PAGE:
the chemistry of clumping

As we've all noticed, clumping can take awhile to form during the drying stage. We'll start with stringy looking hair but by the time it's dry it has clumped.

It totally boggles me how the hair does that but I think that if we understood that we might understand more about getting clumps.

I really don't get the chemistry.

What are the scientific things that draws the hair strands together? I know I read about it in a curlchemist article but I can't find it again! It talked about gel drawing strands together in a particular kind of bond-- something that my hair doesn't seem to understand coz most gels make it separate!

same with oils- they seem to make my hair separate. same with glycerin.....

So 2 questions:
Why does hair clump at all and
is there a scientific reason for some people's hair separating with gels, oils and glycerin and other people's hair clumping from them? Is it related to porosity or something?

Any experts out there who get this? We love your experience and wisdom!

Last edited by hmixon; 04-16-2009 at 08:59 AM.
I don't think it's that involved really. Clumping is nothing more than a large group of hairs all curling in the same direction, forming a larger curl. When hair becomes stringy, it's smaller groups curling in differnt patterns. Getting hair to clump is no more difficult than getting a bunch of hairs to follow the smae pattern, and then drying in that pattern so that they hold the form. Gel allows this to happen.

I think it's more a matter of not messing with the hair more than anything. The more I mess with my hair when it's wet, the more the curls separate out into their own patterns. But, if I don't mess with it when it's soaking wet, the water binds the hair strands together and they begin to all curl the same way and form clumps. If my hair is stringy when soaking wet, it will be stringy when it's dry unless I manually take sections and "train" them into a cohesive curl pattern, at which time they will clump.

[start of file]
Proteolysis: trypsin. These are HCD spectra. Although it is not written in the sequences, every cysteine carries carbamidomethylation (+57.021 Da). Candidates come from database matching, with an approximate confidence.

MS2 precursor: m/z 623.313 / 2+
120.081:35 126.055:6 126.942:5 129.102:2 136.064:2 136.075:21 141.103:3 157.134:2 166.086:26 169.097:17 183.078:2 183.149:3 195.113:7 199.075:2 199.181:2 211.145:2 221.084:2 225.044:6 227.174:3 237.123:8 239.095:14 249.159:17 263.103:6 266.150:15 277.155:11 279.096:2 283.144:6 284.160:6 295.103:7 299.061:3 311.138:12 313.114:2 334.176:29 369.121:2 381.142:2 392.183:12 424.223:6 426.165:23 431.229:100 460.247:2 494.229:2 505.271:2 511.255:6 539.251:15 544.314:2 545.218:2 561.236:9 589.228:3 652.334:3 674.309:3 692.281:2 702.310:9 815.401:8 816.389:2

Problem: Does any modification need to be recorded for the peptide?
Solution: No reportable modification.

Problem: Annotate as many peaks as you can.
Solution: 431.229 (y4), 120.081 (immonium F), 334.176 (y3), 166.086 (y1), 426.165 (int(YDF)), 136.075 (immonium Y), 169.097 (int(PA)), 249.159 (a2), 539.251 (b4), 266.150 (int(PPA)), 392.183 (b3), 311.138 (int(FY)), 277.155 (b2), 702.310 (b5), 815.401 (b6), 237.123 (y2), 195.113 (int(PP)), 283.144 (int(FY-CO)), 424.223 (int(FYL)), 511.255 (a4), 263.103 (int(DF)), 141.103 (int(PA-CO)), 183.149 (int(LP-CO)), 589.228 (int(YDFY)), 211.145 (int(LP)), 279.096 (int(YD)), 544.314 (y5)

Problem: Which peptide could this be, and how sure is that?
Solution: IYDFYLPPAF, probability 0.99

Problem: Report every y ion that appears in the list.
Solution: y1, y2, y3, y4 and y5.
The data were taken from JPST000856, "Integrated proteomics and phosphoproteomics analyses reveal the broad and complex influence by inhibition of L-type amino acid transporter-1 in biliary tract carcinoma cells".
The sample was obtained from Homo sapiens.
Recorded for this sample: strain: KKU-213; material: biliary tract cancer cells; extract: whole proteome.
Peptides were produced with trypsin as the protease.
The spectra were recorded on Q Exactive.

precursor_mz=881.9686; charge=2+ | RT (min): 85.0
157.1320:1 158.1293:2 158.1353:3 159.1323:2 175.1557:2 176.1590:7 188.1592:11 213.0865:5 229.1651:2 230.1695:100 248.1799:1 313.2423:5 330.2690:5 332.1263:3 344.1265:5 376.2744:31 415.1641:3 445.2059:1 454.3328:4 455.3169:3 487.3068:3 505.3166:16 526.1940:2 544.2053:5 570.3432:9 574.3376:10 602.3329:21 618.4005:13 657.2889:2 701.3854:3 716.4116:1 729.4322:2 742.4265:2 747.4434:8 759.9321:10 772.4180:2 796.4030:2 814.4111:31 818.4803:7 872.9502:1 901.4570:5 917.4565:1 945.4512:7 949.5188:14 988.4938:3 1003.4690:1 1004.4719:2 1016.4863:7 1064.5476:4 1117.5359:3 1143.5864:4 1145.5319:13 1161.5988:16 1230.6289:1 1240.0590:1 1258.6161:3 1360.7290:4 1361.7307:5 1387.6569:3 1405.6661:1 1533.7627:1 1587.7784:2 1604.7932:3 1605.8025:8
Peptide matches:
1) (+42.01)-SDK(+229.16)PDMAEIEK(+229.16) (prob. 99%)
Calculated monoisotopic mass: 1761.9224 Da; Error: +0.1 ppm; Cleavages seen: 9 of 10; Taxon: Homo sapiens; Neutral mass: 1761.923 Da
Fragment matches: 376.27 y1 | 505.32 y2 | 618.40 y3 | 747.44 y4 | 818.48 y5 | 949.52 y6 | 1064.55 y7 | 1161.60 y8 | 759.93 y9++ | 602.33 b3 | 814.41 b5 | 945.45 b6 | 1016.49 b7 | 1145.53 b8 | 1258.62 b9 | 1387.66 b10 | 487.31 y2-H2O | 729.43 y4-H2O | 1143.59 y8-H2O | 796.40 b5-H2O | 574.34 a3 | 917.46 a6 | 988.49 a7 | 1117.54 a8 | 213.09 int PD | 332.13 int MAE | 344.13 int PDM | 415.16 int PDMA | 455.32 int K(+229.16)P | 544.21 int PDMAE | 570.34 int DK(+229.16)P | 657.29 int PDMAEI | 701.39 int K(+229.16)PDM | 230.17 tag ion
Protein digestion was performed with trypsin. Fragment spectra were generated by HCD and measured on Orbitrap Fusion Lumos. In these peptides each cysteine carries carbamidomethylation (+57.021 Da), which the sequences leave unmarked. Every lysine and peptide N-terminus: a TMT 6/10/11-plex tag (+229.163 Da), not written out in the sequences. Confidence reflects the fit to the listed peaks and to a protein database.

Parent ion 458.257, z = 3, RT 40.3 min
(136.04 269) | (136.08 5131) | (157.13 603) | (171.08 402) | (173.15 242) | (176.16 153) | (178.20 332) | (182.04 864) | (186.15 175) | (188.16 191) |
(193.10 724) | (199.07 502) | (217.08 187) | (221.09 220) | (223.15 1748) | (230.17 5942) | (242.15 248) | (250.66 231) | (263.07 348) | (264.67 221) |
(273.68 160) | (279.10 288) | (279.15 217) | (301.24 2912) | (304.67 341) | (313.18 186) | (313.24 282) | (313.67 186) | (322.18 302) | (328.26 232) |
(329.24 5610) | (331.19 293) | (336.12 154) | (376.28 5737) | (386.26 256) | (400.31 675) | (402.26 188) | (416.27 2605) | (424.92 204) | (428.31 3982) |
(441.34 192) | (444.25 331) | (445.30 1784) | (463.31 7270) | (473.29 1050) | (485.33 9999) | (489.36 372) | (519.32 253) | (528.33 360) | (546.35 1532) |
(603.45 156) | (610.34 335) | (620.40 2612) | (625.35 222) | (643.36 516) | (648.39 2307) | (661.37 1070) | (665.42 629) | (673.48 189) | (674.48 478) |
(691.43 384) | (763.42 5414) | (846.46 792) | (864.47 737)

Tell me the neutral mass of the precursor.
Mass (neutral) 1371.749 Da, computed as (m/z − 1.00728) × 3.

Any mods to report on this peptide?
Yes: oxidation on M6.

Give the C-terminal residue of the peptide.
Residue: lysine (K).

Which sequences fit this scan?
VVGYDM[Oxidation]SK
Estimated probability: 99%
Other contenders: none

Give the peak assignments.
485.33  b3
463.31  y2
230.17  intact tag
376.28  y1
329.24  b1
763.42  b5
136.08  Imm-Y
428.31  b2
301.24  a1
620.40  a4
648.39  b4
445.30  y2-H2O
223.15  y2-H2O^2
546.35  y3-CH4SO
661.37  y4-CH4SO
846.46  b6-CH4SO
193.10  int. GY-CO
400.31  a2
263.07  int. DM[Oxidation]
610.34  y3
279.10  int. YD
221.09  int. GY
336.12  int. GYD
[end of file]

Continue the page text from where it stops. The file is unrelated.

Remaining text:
That's just my opinion based on nothing scientific and I could be full of hot air on the subject. But, my experience with my hair leads me to believe this.
tinah- I like your theory and it makes sense intellectually, but I haven't found why it doesn't work out for me in real life.

My hair should clump really well and easily according the curl pattern but there seem to be other factors that affect it. Soaking wet it clumps but as it dries it loses all clumping.

Gel will make it stringy pretty much no matter what, even though that sounds nuts according to what gel is supposed to do. And I can manually put the strands together but they won't bond.

That's why I'm pondering if there are other factors.

like oils and glycerine- they make my strands repel one another but others find that oils and glycerine help clumping
This isn't exactly chemistry but there's a Jonathan Torch article that addresses clumping (sorta)...I found it helpful at least! In his answer to the very last question he says:
"Defining ringlets means learning to group your hair in curls. The more hair grouped to form each curl, the looser the curl."
It might be worth checking out
2c-3a. Thick density. Texture = mixture of medium and fine.

Always trying to boost my curl!


Go-to products: Pink Boots, CJSG, LALSG, Abba Pure Finish gel
Experimenting with: CJAF, CJ CCCC, JCRR/CC, BRHG, PB Goo, Re:Coil, Komaza CHP, EcoStyler Protein
Didn't like: HESMU, Matrix Biolage Gelee (both too goopy)

http://public.fotki.com/thicknwavy/
Last updated: Dec. 3, 2009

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